As mentioned above, one of the main problems when working with boron is the diversity of morphologies that can be produced. This is evident from the results presented in this paper and the supplementary data,21) as well as those reported in the scientific literature. An interesting catalog of the richness of boron morphologies can be found in the work of Gao6) on crystals prepared from diborane diluted in hydrogen by using the vapor-liquid-solid method. From his work, Gao reported needles with lengths that ranged from several microns to about one hundred microns, and the diameter of the needles (near the base) was about 5 μm. Arguably, Gao determined from XRD patterns that the needles are actually silicon boride, but their elemental analysis did not show a significant amount of silicon. Similar behaviors have been reported by several researchers, an example being reference,31) where it was associated with boron nanowires. The experimental evidences indicate that boron can crystallize through a process called “abnormal or discontinuous grain growth.32)” Abnormal growth usually occurs during the formation of polycrystalline bodies where the seeds of crystals of different phases come into mutual contact through a common medium. In the course of thickening, some crystallites can grow more quickly at the expense of other grains, in violation of the uniform texture of the polycrystalline body.33) If the difference in the growth rates is very large between the phases involved, then the material can grow in 1D forms, such as nanorods or needles. As the results show, abnormal growth increases when the films are processed at higher temperatures and higher pressures, as observed in Fig. 11. The anomalous growth in boron seems to be very sensitive to variation in the growth parameters, as can be seen in the supplementary material, 21) where, in the same substrate, the shape of the crystals changes as a function of the distance to the center of the substrate. We believe that this is due to a gradient of the distribution of the reactive species,16) given the configuration of the reaction system. Similar morphologies were also reported by Gao.6) The abnormal growth of crystals is well documented for materials that exhibit polytypes, such as silicon carbide, CaTiO3, and SrTiO3 perovskites.33) It can be said that one of the main advantages of the HFCVD method of producing boron films is that it can keep abnormal growth under control in order to produce regular crystals.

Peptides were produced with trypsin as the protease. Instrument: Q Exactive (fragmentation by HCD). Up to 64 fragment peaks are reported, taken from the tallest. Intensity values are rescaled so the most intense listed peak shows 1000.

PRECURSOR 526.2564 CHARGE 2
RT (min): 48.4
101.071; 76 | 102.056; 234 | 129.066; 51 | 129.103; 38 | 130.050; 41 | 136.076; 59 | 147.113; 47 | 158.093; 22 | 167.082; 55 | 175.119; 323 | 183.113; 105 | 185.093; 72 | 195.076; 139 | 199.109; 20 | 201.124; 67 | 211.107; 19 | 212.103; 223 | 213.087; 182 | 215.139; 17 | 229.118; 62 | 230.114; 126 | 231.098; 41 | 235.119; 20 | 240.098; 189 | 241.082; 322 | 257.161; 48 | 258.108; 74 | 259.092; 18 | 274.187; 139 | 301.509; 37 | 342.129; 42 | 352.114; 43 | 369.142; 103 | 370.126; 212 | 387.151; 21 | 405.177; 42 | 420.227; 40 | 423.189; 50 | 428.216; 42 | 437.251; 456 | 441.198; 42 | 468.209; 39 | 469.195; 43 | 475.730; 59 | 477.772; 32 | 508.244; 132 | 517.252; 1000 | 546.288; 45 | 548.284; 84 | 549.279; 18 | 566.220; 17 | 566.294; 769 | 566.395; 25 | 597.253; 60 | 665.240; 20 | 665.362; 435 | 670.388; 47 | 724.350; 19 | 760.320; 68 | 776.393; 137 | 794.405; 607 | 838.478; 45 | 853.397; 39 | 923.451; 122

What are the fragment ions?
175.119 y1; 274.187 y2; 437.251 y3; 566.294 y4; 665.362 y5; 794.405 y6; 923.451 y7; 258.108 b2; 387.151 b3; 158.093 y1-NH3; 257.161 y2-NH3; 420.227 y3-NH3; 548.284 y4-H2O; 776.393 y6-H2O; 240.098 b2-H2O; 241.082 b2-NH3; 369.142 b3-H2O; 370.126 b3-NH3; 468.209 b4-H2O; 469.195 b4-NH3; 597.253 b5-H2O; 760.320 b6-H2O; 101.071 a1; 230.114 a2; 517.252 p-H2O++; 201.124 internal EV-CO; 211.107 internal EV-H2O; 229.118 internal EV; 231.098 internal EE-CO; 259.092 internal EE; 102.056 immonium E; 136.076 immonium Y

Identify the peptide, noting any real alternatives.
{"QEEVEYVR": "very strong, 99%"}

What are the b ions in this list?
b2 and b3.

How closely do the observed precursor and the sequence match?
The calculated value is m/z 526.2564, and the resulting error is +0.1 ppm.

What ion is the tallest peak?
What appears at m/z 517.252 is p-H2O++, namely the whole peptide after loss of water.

5. Conclusions

The main objective of this research was to produce crystalline boron films by using the HFCVD technique that rival the DLC films produced through the same technique. This was achieved when uniform crystalline α-boron films were produced that were dispersed over a wide area of the substrate, and the conditions for their growth were determined. The main impurities were carbon and oxygen, which were located predominantly on the surface of the boron film. The crystalline system determined by using XRD is debatable, owing to the small cross-section of boron and the great similarity between the interplanar spacings of the different crystal systems. However, the set of evidences from TEM and Raman spectroscopy seems to indicate that it is a variety of α-boron, since the Raman lines agree well with the modes of vibration of this system. The experimental evidence also indicates that the boron films grow through a process called “abnormal or discontinuous grain growth.” Nevertheless, by using proper conditions, the discontinuous growth can be kept low to produce regular crystals. These results emphasize the need to continue research on the preparation of boron films by following the methodology used to grow diamond by CVD, as this strategy could save a lot of research effort.

Acknowledgments

The author would like to thank Francisco Ruiz, Jaime Mendoza, Jesús A. Díaz, Israel Gradilla, E. Murillo, D. Dominguez, and Eloisa Aparicio for their technical assistances.

Notes

Funding information: This work was supported by UNAM-DGAPA-PAPIME PE100318, PE101317, and UNAM-DGAPA-PAPIIT IA 101018, IN 112117, IN 110018, and IA 103117 projects, as well as by Conacyt through Fordecyt 272894 project.

Conflicts of Interest

Declarations of interest: none

Fig. 1
Morphology of boron films obtained by optical microscopy in an area of 1.2×1.5 mm, and an enlarged SEM image. Faceted crystals of variable sizes are observed to be distributed uniformly on the surface.
kcers-2019-56-3-04f1.jpg
Fig. 2
Atomic force scanning image of the boron crystals. It shows in detail the roughness and the faceted structure of the grown crystals.
kcers-2019-56-3-04f2.jpg
Fig. 3
Auger spectrum of a boron film grown by HFCVD. The fine structure of B-KLL is similar to that of diamond.
kcers-2019-56-3-04f3.jpg
Fig. 4
Electron energy loss spectrum of a boron film grown by HFCVD. The peak near 4 eV is from π-electrons, and the peak at 24 eV is due to the σ-electrons.
kcers-2019-56-3-04f4.jpg
Fig. 5
High-resolution XP spectra of the boron films in the B-1s, C-1s, and O-1s energy windows. The open circles correspond to experimental data and the colored lines to fitted components.
kcers-2019-56-3-04f5.jpg
Fig. 6
XRD pattern of a boron film grown by HFCVD that is indexed to ICSD files 612521 (tetragonal boron) and 612521 (α-boron).
kcers-2019-56-3-04f6.jpg
Fig. 7
Raman spectrum of the boron crystal grown by HFCVD. The vibrational modes at 498 and 878 cm−1 are intra-icosahedral, and the 1164 cm−1 mode is inter-icosahedral.
kcers-2019-56-3-04f7.jpg
Fig. 8
TEM image revealing the high crystallinity of the film, and the diffraction pattern of a selected area of a α-boron crystallite along the (111) zone axis.
kcers-2019-56-3-04f8.jpg
Fig. 9
SEM image showing early nucleation of boron films, with the substrate slightly abraded without a preferential direction by using a 1 mm diamond paste. Deposition time: 10 min, Ts = 530°C, and B2H6 flow rate: 4 ml min−1.
kcers-2019-56-3-04f9.jpg
Fig. 10
SEM images showing early nucleation of boron films, with the substrate slightly abraded in a single direction by using a 1 mm diamond paste. Deposition time: 10 min, Ts = 530°C, and B2H6 flow rate: 4 ml min−1.
kcers-2019-56-3-04f10.jpg
Fig. 11
SEM image of the fibrillary and rounded morphologies of a sample produced at Ts = 700°C, 650 mT pressure, and 20 ml min−1 B2H6 flow rate over an abraded substrate.
kcers-2019-56-3-04f11.jpg